Demerol is an opioid likened to Morphine. Either optional or specific quantities, it still registers a great chance of dependence.
A common misconception with prescribed drugs is that they are safe to use and you cannot become addicted to them. Frequent intake of painkillers pacifies the body system making it dependent on the drug effects to give the same sensation to function in a "normal," way.
A physical dependency on Demerol is when the abuser's brain loses proper functionality and becomes reliant on the drug to help produce a "normal" feeling.
Demerol frequent users show signs of drug taking characteristics overtime.
A user that is addicted will often report losing their prescription and will even go to the extent of self injury all in an attempt to get a refill. To get prescriptions from each of them, they may also start "doctor shopping" or visiting multiple doctors.
Demerol abuser's are likely to:
Withdraw from family and friends
Maintain Demerol abuse regardless of the issues and complications
Overspend on drugs by devising different ways to raise the funds
Disregarding duties and interactions
Even if it is something they really want to do, quitting a Demerol addiction is a very hard thing to do when it has taken a hold of a user. Anxiety and nausea are some tough removal side-effects that a Demerol abuser experiences once giving it up. Many are prone to decline instead of break away from the drug during the recovery process.
Demerol users can be assisted by a treatment programme that provides medical detox to interrupt this cycle and successfully be sober. Give us a call today for support searching for a programme that matches your requirements.
Demerol is the trademark of meperidine, in the opioid painkiller category. The effects of taking Demerol in an attempt to reduce pain can cause similar symptoms that occur in Morphine or Oxycodone users.
Demerol is a schedule II controlled substance - it cannot legally be obtained without a prescription, as classified by the Controlled Substances Act. Demerol is sold in the underground market and goes by the names "dust" "d" or "dillies".
Demerol is hardly ever prescribed when not in hospital.
Liquid state or pills is how Demerol is available. The tablets are white and round shaped and come in strengths of 100mg and 50mg. It is also available as an injectable liquid or syrup, and the injectable is administered by a medical professional. Demerol tablets and syrup are taken orally, when used as prescribed.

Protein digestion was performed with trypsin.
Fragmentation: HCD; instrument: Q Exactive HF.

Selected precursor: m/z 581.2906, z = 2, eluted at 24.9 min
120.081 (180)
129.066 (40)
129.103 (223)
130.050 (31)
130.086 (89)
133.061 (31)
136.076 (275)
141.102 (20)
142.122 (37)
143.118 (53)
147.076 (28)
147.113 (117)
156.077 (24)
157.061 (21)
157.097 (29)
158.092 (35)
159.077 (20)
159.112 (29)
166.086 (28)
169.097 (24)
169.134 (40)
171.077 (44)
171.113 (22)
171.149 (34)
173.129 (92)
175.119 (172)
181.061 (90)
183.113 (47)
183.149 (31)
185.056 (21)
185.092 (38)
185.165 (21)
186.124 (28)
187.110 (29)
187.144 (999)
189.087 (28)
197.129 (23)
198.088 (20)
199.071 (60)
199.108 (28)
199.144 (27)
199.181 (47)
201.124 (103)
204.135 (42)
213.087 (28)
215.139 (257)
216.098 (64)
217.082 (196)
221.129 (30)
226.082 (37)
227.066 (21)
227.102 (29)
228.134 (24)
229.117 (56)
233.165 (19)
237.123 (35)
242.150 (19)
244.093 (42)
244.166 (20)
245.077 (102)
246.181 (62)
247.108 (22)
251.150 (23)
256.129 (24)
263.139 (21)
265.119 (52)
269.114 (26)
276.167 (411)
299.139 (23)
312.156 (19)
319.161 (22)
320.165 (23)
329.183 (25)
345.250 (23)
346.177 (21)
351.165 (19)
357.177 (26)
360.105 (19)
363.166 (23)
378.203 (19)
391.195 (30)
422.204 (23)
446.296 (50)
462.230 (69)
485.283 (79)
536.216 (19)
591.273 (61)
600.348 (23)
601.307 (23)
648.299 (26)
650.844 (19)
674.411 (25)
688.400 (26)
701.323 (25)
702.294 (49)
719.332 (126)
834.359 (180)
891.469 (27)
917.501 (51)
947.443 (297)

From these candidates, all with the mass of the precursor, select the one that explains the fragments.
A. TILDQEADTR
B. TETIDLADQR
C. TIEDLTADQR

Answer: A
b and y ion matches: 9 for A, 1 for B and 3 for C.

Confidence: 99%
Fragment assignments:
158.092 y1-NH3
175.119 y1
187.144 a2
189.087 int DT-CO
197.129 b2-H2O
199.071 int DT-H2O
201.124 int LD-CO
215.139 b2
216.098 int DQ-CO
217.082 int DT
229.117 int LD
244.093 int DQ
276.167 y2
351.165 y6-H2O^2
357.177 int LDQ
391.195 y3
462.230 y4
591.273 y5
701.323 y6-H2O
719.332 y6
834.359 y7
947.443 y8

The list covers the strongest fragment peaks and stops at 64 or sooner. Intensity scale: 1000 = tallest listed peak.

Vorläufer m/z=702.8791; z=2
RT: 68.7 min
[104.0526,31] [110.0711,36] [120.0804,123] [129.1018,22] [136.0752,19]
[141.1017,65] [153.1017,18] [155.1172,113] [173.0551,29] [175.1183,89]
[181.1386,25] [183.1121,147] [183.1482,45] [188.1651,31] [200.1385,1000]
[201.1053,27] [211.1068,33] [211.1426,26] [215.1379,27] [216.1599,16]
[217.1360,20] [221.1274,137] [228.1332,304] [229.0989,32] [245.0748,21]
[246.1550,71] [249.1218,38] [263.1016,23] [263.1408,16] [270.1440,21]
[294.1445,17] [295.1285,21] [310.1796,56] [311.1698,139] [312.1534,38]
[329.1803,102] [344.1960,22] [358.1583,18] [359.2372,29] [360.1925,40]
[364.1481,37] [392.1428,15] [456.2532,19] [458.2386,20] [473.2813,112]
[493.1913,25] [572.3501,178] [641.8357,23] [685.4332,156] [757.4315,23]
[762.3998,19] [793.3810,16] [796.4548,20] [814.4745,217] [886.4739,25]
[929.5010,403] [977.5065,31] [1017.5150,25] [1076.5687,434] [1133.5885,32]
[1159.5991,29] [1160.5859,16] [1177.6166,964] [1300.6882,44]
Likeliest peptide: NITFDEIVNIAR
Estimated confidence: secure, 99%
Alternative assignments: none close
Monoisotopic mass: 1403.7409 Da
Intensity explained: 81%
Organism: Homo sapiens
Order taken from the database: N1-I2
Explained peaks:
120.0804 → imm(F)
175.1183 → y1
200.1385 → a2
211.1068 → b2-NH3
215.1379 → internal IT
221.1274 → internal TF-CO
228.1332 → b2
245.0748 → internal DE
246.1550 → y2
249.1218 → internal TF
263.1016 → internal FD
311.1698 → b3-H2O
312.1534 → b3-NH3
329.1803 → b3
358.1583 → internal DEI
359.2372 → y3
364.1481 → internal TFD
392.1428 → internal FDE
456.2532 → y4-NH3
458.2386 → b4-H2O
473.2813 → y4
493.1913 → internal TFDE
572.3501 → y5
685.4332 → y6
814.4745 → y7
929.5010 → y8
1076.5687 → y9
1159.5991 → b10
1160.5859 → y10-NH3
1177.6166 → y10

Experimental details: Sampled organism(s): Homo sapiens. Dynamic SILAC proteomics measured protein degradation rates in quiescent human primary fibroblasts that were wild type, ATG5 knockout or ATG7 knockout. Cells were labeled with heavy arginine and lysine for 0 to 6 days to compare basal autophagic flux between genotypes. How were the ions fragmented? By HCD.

Demerol Abuse And The Effects
Getting addicted to painkillers such as Demerol happens in a subtle manner making it hard for the user to notice immediately. As tolerance sets in, they begin escalating their dose to better feel relief, initially starting out by taking the drug as prescribed for pain. In due course, they're hooked which means that they form a physical dependence on the drug, which is frequently followed by a psychological dependence.
Any use of the drug that is not prescribed or is non medical qualifies as substance abuse.
Prolonged use of Demerol as a pain killer in huge quantities or for long periods constitutes to substance abuse regardless of prescription guidelines. Demerol tablets are meant for oral consumption, but some people abuse the drug by :
Eating the tablets
Grinding tablets for snorting
Dissolving in water for injection
Demerol sedative side-effects are increased by assuming it this way. The user experiences a powerful euphoria followed by an intense sedative mood. This powerful and long lasting relaxed state is one of the main purposes that some people get addicted to Demerol.
Abuse to Demerol can be fatal, and can lead to people overdosing. Large doses can cause respiration to stop or reduce it to dangerously low levels that can be fatal. Other signs of a person who has overdosed on Demerol include:
Feeble or floppy muscles
If you suspect that your loved one is addicted to Demerol, it's time you took action and got him/her help.
Common Combinations Of Drug
Demerol is a robust painkiller and should not be mixed with other drugs, especially other Central Nervous System (CNS) depressants. Taking Demerol with other such drugs like alcohol will increase the abuser's risk of overdosing, falling into a deep sedated state, or even death.
Taking a mix of stimulants and Demerol is unsafe because these have opposite effects. Demerol symptoms can be concealed by other drugs, based on how strong they are. Increasing intake of one drug over the other because of neutralized effects could lead to overdose. The name for mixing depressant painkillers and stimulants together is "speed balling".
Demerol Addiction Figures
If you or someone you know are struggling with Demerol addiction, you are not alone. You stand a chance to get relief from drug dependency from therapy programmes that millions enjoy. Call our addiction specialists now and benefit from a suitable recovery programme that is tailor made to suit your preferred situation.